This post is sponsored by, the U.S. Drug Enforcement Administration, but the content and opinions expressed here are my own.
As a Mom, my ultimate job is to keep my children safe. I talk about this with them often because they often, as all children tend to do, have some risky behaviors. Running around a swimming pool, walking through a parking lot oblivious to the surroundings, and so many more daily activities that could bring about harm.
One subject that I’ve always discussed with them is the safety around medications, even their own vitamins, for example. I’ve always explained that they are never to take medicine or vitamins, without it being given to them by me. If they see a pill or even a piece of candy that could resemble medication, they are to tell a parent immediately.
The reason this has been a discussion in our family since they were little is because we had an extremely scary and dangerous situation happen with Sophia was just 3 years old and Moreaya just 1.5. Sophia had seen a pill sitting on a bathroom sink while we were on vacation and the next time she noticed, it was gone. She was fearful that her little sister had ingested the pill so she came to me immediately.
After a very scary trip to the Emergency Room, with evaluations and monitoring by doctors, they determined she had not ingested the medication and all was well. We determined that a family member had put it away without Sophia seeing it happen. But that fear and situation has stuck with me, even 6 years later, making medication and how we store and dispose of it a conscious effort.
While our story ended well and was obviously an oversight on storing medication, our country is definitely facing a crisis when it comes to prescriptions and epidemics and some of these issues come from medication that is either sitting cabinets unused or expired.
According to the 2018 National Survey on Drug Use and Health, 9.9 million Americans misused controlled prescription drugs. The study shows that a majority of abused prescription drugs were obtained from family and friends, often from the home medicine cabinet. [Source]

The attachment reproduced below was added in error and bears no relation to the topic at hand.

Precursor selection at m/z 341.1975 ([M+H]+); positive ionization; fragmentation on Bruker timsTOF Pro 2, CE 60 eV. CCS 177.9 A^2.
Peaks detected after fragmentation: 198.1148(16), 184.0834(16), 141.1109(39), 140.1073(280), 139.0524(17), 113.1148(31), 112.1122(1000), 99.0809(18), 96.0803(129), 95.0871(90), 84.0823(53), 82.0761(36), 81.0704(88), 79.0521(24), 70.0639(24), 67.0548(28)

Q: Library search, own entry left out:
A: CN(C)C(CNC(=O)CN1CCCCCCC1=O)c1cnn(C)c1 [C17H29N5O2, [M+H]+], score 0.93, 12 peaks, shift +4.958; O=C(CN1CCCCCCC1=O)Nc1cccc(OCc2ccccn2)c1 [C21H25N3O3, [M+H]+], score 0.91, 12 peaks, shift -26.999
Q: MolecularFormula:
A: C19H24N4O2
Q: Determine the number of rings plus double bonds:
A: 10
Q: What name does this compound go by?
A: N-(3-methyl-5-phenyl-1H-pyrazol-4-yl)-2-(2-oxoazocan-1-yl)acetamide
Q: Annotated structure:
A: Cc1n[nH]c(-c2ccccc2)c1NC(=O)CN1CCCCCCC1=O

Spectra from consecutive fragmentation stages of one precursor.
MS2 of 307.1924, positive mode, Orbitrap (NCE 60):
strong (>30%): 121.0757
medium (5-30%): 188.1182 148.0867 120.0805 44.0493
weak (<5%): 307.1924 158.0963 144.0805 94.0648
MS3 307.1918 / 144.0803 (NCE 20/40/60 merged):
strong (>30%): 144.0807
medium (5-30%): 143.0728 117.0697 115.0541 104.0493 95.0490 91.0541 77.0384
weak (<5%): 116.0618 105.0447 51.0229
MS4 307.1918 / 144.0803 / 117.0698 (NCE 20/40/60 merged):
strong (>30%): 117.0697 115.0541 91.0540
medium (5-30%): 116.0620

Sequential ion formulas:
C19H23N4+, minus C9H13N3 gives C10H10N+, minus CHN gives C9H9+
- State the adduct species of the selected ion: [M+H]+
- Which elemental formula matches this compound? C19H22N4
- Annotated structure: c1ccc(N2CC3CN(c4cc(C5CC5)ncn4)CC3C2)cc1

The opioid crisis has grown and knows no discrimination, touching individuals of all ages, races, and genders. And anything we can all do to make the crisis better, is a good thing! That’s why the National Prescription Drug Take Back Day was created. It’s a unique opportunity for Americans to protect their homes and medicine cabinets from theft and abuse. And it also provides individuals with a secure and convenient way to dispose of medications.
That’s why today I’m sharing 4 things you should know about this great national event and how YOU can make a difference too!
October 26, 2019
The most important thing to know about National Prescription Drug Take Back Day is when it is! The event will be held at numerous locations, more on that in the next point, on Saturday, October 26, 2019 from 10 am to 2 pm. Because this event is only held twice a year, it’s important to mark your calendars in order to dispose of your unused or expired medications safely.
Find a Drop-off Site Near You
Now that you have marked your calendars, it’s time to head to DEATakeBack.com to find a collection location near you. Simply click “Collection Site Locator” at the top of the page and search your closest location by zip code or city and state.
Free & Safe
Other than the locations and date, the most important thing to know about National Prescription Drug Take Back Day is that it’s a free and safe program. Events are held at specific collection sites across the country where individuals can drop off their prescriptions anonymously. There will be no questions asked when you bring your unused, unwanted, or expired medications for disposal. The events are secure and convenient for everyone.
What Can and Cannot Be Dropped Off?
Any unwanted medication can be dropped off as long as it is in tablet, capsule, patch, and other solid form. The medication does not have to be prescription. The collection locations will also collect over-the-counter medicines.
The following can NOT be dropped off as part of the National Prescription Drug Take Back Day:
- Liquids, including intravenous solutions
- Syringes and other sharps
- Illegal drugs
At the last event, in April 2019, there were a total of 6,528 collection sites that collected a total weight of 937,443 lbs. of unused, unwanted, or expired medications! Let’s work together to make our medicine cabinets, homes, and families safer by joining in the National Prescription Drug Take Back Day to dispose of medications we no longer need or use.
To learn more about National Prescription Drug Take Back Day on October 26th, visit DEATakeBack.com.